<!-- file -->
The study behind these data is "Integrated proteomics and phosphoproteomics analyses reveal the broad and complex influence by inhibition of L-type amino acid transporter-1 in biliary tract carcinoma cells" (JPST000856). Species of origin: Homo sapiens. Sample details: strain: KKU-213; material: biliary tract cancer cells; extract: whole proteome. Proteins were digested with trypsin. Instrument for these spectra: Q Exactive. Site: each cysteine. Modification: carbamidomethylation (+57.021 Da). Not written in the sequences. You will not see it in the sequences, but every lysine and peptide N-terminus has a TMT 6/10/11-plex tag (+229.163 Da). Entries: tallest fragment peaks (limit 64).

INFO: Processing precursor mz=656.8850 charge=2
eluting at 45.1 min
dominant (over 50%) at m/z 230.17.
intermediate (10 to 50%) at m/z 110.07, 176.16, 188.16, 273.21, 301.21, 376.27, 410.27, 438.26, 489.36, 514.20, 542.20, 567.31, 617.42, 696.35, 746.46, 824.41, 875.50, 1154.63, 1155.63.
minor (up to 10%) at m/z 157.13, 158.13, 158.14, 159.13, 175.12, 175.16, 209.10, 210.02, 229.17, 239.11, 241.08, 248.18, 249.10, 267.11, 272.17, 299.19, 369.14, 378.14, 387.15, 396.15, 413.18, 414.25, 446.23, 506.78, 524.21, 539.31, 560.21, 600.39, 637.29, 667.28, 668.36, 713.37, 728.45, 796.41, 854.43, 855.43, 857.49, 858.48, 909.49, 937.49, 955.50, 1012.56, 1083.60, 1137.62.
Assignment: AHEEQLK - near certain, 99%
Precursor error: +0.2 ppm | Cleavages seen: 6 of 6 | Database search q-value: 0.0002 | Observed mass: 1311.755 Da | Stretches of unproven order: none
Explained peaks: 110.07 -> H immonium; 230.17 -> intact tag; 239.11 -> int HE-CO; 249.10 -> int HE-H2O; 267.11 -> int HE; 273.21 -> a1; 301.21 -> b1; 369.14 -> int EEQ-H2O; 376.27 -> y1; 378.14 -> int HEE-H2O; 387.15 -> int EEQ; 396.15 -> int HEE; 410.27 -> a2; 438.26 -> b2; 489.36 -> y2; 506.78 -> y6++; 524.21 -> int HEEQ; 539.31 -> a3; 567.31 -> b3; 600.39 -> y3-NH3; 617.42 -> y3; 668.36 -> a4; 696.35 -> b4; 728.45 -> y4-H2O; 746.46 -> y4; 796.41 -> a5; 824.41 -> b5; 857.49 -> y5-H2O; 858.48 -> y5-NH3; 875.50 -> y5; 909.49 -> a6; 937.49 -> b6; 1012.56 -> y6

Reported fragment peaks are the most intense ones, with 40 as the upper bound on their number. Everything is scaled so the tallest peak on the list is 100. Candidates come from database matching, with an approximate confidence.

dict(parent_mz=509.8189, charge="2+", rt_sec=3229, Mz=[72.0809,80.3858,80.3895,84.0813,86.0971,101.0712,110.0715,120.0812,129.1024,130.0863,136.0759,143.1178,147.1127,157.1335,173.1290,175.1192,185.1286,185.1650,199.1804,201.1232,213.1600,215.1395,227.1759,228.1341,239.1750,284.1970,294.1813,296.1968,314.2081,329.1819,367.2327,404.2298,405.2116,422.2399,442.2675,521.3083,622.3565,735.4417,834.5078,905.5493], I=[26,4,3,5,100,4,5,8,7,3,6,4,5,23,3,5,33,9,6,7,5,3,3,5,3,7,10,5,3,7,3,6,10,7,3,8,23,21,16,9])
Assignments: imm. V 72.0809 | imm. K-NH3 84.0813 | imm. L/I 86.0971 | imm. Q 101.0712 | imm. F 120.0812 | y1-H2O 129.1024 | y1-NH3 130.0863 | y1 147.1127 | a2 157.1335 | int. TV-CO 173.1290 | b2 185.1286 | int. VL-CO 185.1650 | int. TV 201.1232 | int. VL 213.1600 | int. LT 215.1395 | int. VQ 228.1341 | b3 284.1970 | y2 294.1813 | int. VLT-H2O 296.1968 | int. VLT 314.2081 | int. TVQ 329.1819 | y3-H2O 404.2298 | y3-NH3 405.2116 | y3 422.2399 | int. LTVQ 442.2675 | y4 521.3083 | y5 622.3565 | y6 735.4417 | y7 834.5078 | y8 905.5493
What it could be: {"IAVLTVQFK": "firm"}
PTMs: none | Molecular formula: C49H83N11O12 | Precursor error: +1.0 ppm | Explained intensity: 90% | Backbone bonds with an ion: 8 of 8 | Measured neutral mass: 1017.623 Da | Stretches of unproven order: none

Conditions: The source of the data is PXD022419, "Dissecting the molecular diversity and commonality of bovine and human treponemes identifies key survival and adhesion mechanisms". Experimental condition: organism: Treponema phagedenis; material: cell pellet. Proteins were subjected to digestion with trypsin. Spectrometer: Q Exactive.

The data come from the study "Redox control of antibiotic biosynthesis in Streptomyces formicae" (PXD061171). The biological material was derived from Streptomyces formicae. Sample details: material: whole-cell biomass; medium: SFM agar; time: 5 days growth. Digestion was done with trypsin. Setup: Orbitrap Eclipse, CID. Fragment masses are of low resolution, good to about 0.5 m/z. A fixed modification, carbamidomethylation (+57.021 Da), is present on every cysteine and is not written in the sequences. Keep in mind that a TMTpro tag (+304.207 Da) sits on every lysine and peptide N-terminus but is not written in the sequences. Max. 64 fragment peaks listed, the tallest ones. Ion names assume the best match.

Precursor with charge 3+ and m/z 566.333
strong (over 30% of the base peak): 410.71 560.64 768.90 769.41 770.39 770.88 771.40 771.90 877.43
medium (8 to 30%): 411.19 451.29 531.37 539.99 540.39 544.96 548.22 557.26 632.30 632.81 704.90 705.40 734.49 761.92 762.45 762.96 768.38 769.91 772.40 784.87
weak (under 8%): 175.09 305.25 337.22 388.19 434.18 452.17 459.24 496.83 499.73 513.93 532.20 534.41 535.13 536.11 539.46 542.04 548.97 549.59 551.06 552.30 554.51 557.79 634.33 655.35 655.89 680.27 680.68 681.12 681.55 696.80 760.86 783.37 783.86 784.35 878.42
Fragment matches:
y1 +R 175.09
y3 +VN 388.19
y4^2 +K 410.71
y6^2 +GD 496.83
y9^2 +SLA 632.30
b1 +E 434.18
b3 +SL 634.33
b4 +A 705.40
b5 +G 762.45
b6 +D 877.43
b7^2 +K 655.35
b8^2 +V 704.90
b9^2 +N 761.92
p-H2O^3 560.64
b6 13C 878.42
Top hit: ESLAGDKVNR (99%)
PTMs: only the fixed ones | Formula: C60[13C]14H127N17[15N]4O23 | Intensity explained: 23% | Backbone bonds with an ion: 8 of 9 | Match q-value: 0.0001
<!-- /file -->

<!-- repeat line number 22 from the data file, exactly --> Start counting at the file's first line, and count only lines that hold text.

y1 +R 175.09